Every Outside Purpose is the Work's Ruin

A quick note today. This week has been a little nightmarish at work; possibly because it's been the only complete week of classes in the semester so far. Next week we have President's Day off, however, so we'll be back to the three-day work week, thank goodness.

Ha! If only having a three-day work week was good! For a while I was like, "I don't know what my colleagues are complaining about. I do NOT mind snow days. BRING ON THE SNOW." And yet, it really is putting a huge crimp in my productivity. I accomplish far more at the office than I accomplish at home, and I've been home A LOT since the semester began. On the one hand, I AM really grateful for the time and attention I've been able to give my family and my mess of a home. On the other hand, I keep getting all of these emails asking for things I haven't even BEGUN to consider.


It's also a "Mommy and Me" day because Saintly Babysitter actually took time for herself and HER family and couldn't watch Vampire Toddler today. So we're hanging out at home. My goal is to finish writing a recommendation that's due today and then, perhaps, tidy the house a little. Oh, and take a turn on the treadmill during V.T.'s nap time. BECAUSE RUNNING MAKES MOMMY LESS CRAZY.

As regards writing, I've actually begun working (slowly, slowly) on a poem this week -- a line or two at a time. And I've been digging into more Tsvetayeva, whose "The Poet and the Critic" is really, really good. I love her assertiveness in general, her deep and unabiding sense of self, but in this essay she's particularly fearless. She's so honest and unapologetic and vehemently supportive of the poets she loves (and so righteously dismissive of the critics she despises).

In early paragraphs of the essay she speaks of the critic as "an investigator and a lover," claiming that "no one has the right to judge a poet who has not read every line that poet has written." "Creation takes place gradually and successively," she writes. "What I was in 1915 explains what I am in 1925. Chronology is the key to understanding." 

I think the best reviews being written today agree, more or less, with this -- a good critic is one who understands the poet in the context of contemporary poetry and in the context of The Canon and outside The Canon and also in the context of the poet's own development -- what he or she has written already and what he and she is preparing to write next.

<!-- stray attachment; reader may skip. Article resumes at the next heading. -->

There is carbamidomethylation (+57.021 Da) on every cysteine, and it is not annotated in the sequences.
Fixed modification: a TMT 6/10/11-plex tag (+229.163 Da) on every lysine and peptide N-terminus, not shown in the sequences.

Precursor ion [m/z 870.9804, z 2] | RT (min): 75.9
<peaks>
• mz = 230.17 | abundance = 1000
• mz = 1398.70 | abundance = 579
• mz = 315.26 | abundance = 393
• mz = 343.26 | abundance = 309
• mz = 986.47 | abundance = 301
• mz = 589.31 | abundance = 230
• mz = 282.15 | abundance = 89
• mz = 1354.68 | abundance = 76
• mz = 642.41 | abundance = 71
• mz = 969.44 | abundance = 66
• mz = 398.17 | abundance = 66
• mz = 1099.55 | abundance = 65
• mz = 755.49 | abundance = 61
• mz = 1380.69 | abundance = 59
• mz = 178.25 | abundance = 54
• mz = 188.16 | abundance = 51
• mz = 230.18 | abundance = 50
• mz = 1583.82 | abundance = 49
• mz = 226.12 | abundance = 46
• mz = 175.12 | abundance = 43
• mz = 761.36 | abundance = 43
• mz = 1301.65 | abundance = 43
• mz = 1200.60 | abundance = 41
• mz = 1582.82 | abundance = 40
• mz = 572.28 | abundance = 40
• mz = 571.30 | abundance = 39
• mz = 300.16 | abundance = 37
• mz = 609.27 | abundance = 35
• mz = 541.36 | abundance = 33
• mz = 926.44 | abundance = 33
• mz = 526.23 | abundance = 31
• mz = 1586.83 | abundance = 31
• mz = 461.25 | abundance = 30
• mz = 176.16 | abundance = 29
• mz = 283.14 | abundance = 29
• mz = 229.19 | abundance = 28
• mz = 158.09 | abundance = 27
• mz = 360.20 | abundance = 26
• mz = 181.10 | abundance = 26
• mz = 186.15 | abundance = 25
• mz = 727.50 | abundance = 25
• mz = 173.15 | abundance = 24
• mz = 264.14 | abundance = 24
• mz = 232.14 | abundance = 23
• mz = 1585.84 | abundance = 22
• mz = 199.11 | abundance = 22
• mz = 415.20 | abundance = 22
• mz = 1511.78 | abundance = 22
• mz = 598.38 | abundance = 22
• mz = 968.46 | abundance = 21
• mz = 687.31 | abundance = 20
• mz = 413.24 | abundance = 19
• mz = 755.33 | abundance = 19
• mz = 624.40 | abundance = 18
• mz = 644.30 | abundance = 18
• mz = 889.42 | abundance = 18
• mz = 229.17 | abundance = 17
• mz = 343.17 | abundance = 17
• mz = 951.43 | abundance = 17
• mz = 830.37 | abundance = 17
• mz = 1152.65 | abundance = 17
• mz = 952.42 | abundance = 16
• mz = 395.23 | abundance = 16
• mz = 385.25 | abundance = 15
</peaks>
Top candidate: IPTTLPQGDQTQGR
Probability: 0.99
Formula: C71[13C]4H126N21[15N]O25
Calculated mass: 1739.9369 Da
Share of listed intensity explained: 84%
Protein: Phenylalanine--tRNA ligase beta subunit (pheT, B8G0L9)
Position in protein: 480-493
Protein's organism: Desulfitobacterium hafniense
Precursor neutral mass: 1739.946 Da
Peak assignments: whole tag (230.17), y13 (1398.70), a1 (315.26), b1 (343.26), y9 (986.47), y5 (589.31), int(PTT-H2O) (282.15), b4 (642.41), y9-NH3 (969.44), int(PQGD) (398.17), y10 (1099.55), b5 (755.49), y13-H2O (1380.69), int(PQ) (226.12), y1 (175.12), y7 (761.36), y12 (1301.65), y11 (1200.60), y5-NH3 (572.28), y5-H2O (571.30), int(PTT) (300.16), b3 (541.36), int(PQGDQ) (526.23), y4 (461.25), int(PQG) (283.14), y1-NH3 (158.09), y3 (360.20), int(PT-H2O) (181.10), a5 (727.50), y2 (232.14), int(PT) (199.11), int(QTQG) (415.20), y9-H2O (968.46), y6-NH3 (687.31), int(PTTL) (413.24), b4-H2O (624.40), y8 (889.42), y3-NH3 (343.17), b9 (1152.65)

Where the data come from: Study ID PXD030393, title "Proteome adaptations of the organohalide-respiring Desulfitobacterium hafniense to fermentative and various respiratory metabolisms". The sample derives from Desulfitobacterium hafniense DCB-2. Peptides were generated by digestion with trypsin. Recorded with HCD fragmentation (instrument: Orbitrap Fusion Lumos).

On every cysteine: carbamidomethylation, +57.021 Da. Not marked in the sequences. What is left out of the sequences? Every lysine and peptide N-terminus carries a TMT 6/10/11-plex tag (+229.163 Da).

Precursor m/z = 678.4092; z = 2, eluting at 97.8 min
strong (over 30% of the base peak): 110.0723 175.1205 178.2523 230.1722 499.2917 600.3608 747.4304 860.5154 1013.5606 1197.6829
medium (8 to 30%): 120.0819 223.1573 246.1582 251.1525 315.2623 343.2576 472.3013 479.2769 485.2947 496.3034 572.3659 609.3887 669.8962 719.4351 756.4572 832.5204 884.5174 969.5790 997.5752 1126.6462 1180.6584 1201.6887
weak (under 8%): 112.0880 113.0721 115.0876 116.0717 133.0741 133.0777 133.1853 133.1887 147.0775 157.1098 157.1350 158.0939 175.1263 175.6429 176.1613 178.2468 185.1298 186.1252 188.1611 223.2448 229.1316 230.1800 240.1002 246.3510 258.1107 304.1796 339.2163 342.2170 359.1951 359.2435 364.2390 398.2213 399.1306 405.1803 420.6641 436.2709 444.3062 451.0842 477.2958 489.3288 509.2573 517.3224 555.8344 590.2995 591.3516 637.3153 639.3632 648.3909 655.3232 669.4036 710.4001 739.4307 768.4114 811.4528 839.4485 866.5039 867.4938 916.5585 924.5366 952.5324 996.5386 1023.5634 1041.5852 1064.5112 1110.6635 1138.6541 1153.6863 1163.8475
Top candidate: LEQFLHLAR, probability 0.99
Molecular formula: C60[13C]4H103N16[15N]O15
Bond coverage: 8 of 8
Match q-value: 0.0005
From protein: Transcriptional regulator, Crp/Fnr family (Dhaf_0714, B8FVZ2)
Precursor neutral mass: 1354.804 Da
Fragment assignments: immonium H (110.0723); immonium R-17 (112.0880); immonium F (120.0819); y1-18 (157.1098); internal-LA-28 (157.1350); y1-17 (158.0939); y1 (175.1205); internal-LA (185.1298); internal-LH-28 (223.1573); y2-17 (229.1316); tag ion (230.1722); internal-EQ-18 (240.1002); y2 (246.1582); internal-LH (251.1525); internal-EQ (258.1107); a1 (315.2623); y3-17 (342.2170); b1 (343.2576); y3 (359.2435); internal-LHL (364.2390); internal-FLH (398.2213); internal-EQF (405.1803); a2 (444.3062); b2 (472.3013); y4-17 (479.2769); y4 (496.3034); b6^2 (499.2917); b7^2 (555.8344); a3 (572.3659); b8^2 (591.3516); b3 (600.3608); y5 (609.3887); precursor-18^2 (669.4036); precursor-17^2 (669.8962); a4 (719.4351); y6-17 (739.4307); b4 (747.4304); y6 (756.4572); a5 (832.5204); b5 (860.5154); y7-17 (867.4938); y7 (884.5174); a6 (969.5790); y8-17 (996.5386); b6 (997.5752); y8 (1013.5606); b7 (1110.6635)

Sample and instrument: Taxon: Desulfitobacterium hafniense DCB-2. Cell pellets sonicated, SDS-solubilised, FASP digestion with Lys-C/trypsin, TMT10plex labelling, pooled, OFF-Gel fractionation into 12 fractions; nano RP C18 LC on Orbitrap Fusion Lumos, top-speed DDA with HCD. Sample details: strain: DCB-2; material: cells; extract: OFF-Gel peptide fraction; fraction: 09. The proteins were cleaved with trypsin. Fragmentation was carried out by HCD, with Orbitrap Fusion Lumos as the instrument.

Tsvetayeva also writes convincingly and thoughtfully of political poetry (poetry viewed as political, but not necessarily created from a political place), and of money:
Money is the possibility of writing more. Money is tomorrow's poems. Money is . . . my freedom and my writing-desk . . . Money is my possibility of writing not merely more, but better, of not taking advances, not hurrying events, not plugging gaps in the poetry with random words . . .  Money is my possibility of writing less. Not three pages a day, but thirty lines.
Of course, in her day people actually paid for poetry. Nonetheless, what she says still rings true: Money purchases time and the room to breathe. This is, and was, and will still be, particularly true for women (and men) who both write and must bread-win (as Tsvetayeva needed to with an invalid husband) and for whom the writing doesn't always win the bread, in a manner of speaking (and for whom the writing isn't intended to win the bread, too).

And speaking of bread-winning, I must return to it now. Those recommendations aren't going to write themselves. I'll leave off on THIS thought from Tsvetayeva:
Whether it's fame, or money, or the triumph of some idea or other, every outside purpose is the work's ruin. The work, while it is being written, is its own purpose.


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